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Vatican: Peace education could help Buddhist-Christian conflicts

By Carol Glatz, Catholic News Service, April 25, 2007

VATICAN CITY -- Conflicts between Buddhists and Christians can be resolved through peace education, said the Pontifical Council for Interreligious Dialogue.

The "sad reality" of continued prejudice and misunderstanding can be overcome by educating people about other faiths and by helping families and schools reinforce the value of peaceful coexistence, the council said in a message to Buddhists preparing for the feast of Vesakh.

The feast, which commemorates the principal events in the life of Siddhartha Gautama, Buddhism's founder, is celebrated April 8 in Japan and Taiwan and between May 2 and 31 in other countries. The Vatican released the message, signed by the council's president, Cardinal Paul Poupard, and secretary, Archbishop Pier Luigi Celata, April 25.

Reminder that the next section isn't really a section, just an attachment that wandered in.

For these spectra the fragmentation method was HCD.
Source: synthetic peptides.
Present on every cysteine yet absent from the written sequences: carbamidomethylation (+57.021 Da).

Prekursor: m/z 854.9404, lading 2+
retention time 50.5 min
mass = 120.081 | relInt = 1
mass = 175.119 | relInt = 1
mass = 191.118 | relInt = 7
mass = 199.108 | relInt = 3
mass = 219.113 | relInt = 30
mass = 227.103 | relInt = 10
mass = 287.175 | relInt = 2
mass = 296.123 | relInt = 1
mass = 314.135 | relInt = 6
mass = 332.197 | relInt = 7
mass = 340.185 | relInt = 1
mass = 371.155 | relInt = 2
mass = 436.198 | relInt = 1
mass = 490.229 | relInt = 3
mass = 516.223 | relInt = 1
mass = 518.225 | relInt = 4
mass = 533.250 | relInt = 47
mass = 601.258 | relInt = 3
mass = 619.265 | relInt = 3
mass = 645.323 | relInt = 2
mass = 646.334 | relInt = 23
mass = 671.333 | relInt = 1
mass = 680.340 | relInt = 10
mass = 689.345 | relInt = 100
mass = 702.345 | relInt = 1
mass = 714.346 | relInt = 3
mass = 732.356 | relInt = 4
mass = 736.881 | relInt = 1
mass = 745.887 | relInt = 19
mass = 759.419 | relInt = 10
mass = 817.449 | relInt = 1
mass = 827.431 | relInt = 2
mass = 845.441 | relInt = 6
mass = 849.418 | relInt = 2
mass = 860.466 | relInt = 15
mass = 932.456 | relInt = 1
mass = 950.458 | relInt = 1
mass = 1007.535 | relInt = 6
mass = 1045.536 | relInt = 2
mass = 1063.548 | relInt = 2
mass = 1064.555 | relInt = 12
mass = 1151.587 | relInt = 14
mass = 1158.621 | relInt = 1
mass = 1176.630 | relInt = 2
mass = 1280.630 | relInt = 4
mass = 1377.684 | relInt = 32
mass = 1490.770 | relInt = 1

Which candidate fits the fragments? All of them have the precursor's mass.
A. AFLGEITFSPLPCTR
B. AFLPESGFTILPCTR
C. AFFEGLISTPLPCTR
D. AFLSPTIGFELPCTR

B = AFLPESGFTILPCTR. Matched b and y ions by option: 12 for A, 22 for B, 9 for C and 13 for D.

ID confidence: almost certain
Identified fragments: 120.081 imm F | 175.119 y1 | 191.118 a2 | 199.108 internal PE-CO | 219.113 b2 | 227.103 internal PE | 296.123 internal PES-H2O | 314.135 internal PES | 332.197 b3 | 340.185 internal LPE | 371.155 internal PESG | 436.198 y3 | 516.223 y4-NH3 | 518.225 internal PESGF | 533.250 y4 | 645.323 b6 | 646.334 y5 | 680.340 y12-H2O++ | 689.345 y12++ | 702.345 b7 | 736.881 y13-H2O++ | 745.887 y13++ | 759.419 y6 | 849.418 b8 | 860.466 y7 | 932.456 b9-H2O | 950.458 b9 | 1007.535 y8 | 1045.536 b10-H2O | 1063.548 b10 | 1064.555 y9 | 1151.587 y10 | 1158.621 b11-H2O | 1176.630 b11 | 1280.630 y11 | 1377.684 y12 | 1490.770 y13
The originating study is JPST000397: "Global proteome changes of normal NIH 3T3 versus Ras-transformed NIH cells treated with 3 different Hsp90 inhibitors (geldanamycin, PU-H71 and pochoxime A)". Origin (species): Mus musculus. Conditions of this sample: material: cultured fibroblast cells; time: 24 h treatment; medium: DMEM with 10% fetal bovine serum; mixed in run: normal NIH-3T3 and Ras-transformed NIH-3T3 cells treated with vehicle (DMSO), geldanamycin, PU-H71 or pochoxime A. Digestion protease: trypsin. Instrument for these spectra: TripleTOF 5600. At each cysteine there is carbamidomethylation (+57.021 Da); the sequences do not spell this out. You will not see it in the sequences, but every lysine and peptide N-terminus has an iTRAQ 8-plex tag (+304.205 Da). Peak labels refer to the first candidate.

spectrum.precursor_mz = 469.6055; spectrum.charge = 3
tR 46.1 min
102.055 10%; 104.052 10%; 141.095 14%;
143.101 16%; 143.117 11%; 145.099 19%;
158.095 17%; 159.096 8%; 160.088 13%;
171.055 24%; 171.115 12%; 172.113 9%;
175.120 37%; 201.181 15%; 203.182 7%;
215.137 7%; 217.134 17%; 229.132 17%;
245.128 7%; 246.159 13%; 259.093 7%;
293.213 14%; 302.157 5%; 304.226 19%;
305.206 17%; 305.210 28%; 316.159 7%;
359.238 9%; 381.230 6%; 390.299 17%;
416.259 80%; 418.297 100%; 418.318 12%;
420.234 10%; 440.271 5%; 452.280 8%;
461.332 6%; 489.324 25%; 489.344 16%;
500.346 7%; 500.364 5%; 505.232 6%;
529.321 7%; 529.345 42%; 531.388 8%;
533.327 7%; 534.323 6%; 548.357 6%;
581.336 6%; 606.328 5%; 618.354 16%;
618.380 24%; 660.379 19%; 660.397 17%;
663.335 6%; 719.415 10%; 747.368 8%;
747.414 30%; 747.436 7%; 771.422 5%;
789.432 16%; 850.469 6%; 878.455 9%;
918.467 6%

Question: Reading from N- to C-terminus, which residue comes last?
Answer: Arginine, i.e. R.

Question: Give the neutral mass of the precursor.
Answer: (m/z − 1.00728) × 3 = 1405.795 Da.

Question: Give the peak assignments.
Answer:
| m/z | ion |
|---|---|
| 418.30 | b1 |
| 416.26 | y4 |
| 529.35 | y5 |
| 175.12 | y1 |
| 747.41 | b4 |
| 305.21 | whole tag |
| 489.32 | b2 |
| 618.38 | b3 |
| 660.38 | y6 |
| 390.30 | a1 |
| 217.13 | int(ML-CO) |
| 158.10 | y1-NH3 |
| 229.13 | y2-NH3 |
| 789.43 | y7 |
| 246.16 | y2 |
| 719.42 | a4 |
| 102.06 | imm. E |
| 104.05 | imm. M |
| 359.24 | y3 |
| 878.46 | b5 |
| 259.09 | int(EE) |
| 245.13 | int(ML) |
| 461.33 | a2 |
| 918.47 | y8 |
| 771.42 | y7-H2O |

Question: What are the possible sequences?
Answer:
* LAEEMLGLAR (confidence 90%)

"Even in places where people experience daily the ravages of war, fueled by sentiments of hatred and vengeance, trust can be restored," the message said.

Civil and religious leaders from both faith communities need to work together "to create the space and the opportunities for people to talk, listen, share regrets and offer forgiveness for each other's past mistakes," it said.

The message made no mention of specific areas of concern, but relations between Buddhists and Christians in some parts of Asia have been tense. Some Christians have led attacks against Buddhist temples in parts of South Korea, for example, while some Christian churches in predominantly Buddhist Sri Lanka have been the targets of violence.

The violence and some government efforts to limit religious freedom, such as the right to convert, are sometimes linked to what is seen as aggressive proselytism by some Christian groups.

The Vatican message said educating for a peaceful and harmonious society "starts in ordinary homes" with families trying to pass on traditional and moral values to their children.

It said public and faith-based schools need to support parents in their task of forming their children's consciences as well as offer a "value-based education which reinforces respect, acceptance, compassion and equality."

The message encouraged people working in the mass media to "exercise their moral conscience" and help "dispel ignorance and impart knowledge, preserve social values and portray the transcendental dimension of life" arising from people's spiritual beliefs.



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